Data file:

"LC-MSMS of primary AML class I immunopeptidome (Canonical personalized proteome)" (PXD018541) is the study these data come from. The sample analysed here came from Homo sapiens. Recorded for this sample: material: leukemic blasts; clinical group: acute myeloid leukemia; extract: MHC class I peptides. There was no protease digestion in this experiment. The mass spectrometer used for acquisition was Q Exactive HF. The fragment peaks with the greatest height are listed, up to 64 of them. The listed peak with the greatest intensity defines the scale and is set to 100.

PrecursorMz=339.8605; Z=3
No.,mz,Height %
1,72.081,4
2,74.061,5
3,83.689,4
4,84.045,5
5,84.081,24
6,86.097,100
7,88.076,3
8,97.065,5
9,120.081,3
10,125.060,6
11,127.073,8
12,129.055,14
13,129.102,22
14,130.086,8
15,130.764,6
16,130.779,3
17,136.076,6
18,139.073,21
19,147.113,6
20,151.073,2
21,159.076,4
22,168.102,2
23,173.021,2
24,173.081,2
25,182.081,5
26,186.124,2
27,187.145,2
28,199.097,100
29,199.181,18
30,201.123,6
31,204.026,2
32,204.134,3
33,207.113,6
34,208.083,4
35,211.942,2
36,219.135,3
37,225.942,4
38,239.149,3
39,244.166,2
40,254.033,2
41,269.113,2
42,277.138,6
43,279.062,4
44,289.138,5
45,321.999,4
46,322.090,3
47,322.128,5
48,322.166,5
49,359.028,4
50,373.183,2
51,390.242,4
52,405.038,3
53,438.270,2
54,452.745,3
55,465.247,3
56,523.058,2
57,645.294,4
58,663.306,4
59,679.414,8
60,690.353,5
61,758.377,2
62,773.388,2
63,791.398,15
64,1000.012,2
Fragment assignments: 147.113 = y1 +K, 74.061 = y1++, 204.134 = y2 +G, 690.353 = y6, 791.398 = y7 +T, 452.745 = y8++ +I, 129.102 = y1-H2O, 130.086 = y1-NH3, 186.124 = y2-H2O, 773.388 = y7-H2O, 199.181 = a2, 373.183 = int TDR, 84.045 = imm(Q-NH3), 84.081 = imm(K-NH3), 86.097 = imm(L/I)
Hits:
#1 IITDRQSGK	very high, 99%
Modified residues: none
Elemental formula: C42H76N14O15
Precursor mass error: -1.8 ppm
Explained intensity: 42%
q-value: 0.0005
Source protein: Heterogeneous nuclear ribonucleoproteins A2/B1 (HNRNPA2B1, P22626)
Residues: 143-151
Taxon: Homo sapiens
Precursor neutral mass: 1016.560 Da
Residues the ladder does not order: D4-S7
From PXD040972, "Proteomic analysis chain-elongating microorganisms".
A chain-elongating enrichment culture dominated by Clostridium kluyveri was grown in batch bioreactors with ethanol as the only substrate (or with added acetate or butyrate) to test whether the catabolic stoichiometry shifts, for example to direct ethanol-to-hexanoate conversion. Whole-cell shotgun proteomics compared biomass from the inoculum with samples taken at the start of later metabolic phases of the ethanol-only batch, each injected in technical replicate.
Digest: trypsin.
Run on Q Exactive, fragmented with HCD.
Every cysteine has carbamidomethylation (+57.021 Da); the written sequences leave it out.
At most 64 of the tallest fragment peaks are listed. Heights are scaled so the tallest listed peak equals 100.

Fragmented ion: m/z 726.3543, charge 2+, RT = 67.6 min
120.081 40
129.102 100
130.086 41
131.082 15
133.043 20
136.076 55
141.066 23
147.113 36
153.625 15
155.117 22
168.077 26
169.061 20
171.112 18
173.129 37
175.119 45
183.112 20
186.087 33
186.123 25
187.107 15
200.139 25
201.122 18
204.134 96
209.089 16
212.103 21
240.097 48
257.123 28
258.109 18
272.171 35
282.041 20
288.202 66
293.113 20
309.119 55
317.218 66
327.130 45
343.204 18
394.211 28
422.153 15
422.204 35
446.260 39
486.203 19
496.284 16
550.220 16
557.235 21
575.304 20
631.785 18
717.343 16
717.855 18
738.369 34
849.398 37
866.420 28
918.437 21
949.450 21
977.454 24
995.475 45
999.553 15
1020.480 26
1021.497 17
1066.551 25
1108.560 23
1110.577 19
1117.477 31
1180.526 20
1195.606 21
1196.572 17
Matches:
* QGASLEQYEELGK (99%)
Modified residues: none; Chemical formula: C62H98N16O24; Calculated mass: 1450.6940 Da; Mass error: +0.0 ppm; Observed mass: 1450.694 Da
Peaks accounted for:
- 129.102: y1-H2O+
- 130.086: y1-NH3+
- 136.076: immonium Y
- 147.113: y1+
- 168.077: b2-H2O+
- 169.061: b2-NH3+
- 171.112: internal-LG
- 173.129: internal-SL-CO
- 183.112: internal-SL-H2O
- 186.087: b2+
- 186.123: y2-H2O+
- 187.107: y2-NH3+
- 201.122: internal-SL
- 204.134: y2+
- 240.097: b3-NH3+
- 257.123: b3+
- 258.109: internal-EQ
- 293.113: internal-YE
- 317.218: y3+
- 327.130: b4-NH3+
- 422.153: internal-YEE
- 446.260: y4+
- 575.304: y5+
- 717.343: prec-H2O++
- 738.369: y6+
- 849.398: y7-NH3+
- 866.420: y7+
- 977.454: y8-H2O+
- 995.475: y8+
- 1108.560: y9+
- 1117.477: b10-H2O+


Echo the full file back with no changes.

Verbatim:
"LC-MSMS of primary AML class I immunopeptidome (Canonical personalized proteome)" (PXD018541) is the study these data come from. The sample analysed here came from Homo sapiens. Recorded for this sample: material: leukemic blasts; clinical group: acute myeloid leukemia; extract: MHC class I peptides. There was no protease digestion in this experiment. The mass spectrometer used for acquisition was Q Exactive HF. The fragment peaks with the greatest height are listed, up to 64 of them. The listed peak with the greatest intensity defines the scale and is set to 100.

PrecursorMz=339.8605; Z=3
No.,mz,Height %
1,72.081,4
2,74.061,5
3,83.689,4
4,84.045,5
5,84.081,24
6,86.097,100
7,88.076,3
8,97.065,5
9,120.081,3
10,125.060,6
11,127.073,8
12,129.055,14
13,129.102,22
14,130.086,8
15,130.764,6
16,130.779,3
17,136.076,6
18,139.073,21
19,147.113,6
20,151.073,2
21,159.076,4
22,168.102,2
23,173.021,2
24,173.081,2
25,182.081,5
26,186.124,2
27,187.145,2
28,199.097,100
29,199.181,18
30,201.123,6
31,204.026,2
32,204.134,3
33,207.113,6
34,208.083,4
35,211.942,2
36,219.135,3
37,225.942,4
38,239.149,3
39,244.166,2
40,254.033,2
41,269.113,2
42,277.138,6
43,279.062,4
44,289.138,5
45,321.999,4
46,322.090,3
47,322.128,5
48,322.166,5
49,359.028,4
50,373.183,2
51,390.242,4
52,405.038,3
53,438.270,2
54,452.745,3
55,465.247,3
56,523.058,2
57,645.294,4
58,663.306,4
59,679.414,8
60,690.353,5
61,758.377,2
62,773.388,2
63,791.398,15
64,1000.012,2
Fragment assignments: 147.113 = y1 +K, 74.061 = y1++, 204.134 = y2 +G, 690.353 = y6, 791.398 = y7 +T, 452.745 = y8++ +I, 129.102 = y1-H2O, 130.086 = y1-NH3, 186.124 = y2-H2O, 773.388 = y7-H2O, 199.181 = a2, 373.183 = int TDR, 84.045 = imm(Q-NH3), 84.081 = imm(K-NH3), 86.097 = imm(L/I)
Hits:
#1 IITDRQSGK	very high, 99%
Modified residues: none
Elemental formula: C42H76N14O15
Precursor mass error: -1.8 ppm
Explained intensity: 42%
q-value: 0.0005
Source protein: Heterogeneous nuclear ribonucleoproteins A2/B1 (HNRNPA2B1, P22626)
Residues: 143-151
Taxon: Homo sapiens
Precursor neutral mass: 1016.560 Da
Residues the ladder does not order: D4-S7
From PXD040972, "Proteomic analysis chain-elongating microorganisms".
A chain-elongating enrichment culture dominated by Clostridium kluyveri was grown in batch bioreactors with ethanol as the only substrate (or with added acetate or butyrate) to test whether the catabolic stoichiometry shifts, for example to direct ethanol-to-hexanoate conversion. Whole-cell shotgun proteomics compared biomass from the inoculum with samples taken at the start of later metabolic phases of the ethanol-only batch, each injected in technical replicate.
Digest: trypsin.
Run on Q Exactive, fragmented with HCD.
Every cysteine has carbamidomethylation (+57.021 Da); the written sequences leave it out.
At most 64 of the tallest fragment peaks are listed. Heights are scaled so the tallest listed peak equals 100.

Fragmented ion: m/z 726.3543, charge 2+, RT = 67.6 min
120.081 40
129.102 100
130.086 41
131.082 15
133.043 20
136.076 55
141.066 23
147.113 36
153.625 15
155.117 22
168.077 26
169.061 20
171.112 18
173.129 37
175.119 45
183.112 20
186.087 33
186.123 25
187.107 15
200.139 25
201.122 18
204.134 96
209.089 16
212.103 21
240.097 48
257.123 28
258.109 18
272.171 35
282.041 20
288.202 66
293.113 20
309.119 55
317.218 66
327.130 45
343.204 18
394.211 28
422.153 15
422.204 35
446.260 39
486.203 19
496.284 16
550.220 16
557.235 21
575.304 20
631.785 18
717.343 16
717.855 18
738.369 34
849.398 37
866.420 28
918.437 21
949.450 21
977.454 24
995.475 45
999.553 15
1020.480 26
1021.497 17
1066.551 25
1108.560 23
1110.577 19
1117.477 31
1180.526 20
1195.606 21
1196.572 17
Matches:
* QGASLEQYEELGK (99%)
Modified residues: none; Chemical formula: C62H98N16O24; Calculated mass: 1450.6940 Da; Mass error: +0.0 ppm; Observed mass: 1450.694 Da
Peaks accounted for:
- 129.102: y1-H2O+
- 130.086: y1-NH3+
- 136.076: immonium Y
- 147.113: y1+
- 168.077: b2-H2O+
- 169.061: b2-NH3+
- 171.112: internal-LG
- 173.129: internal-SL-CO
- 183.112: internal-SL-H2O
- 186.087: b2+
- 186.123: y2-H2O+
- 187.107: y2-NH3+
- 201.122: internal-SL
- 204.134: y2+
- 240.097: b3-NH3+
- 257.123: b3+
- 258.109: internal-EQ
- 293.113: internal-YE
- 317.218: y3+
- 327.130: b4-NH3+
- 422.153: internal-YEE
- 446.260: y4+
- 575.304: y5+
- 717.343: prec-H2O++
- 738.369: y6+
- 849.398: y7-NH3+
- 866.420: y7+
- 977.454: y8-H2O+
- 995.475: y8+
- 1108.560: y9+
- 1117.477: b10-H2O+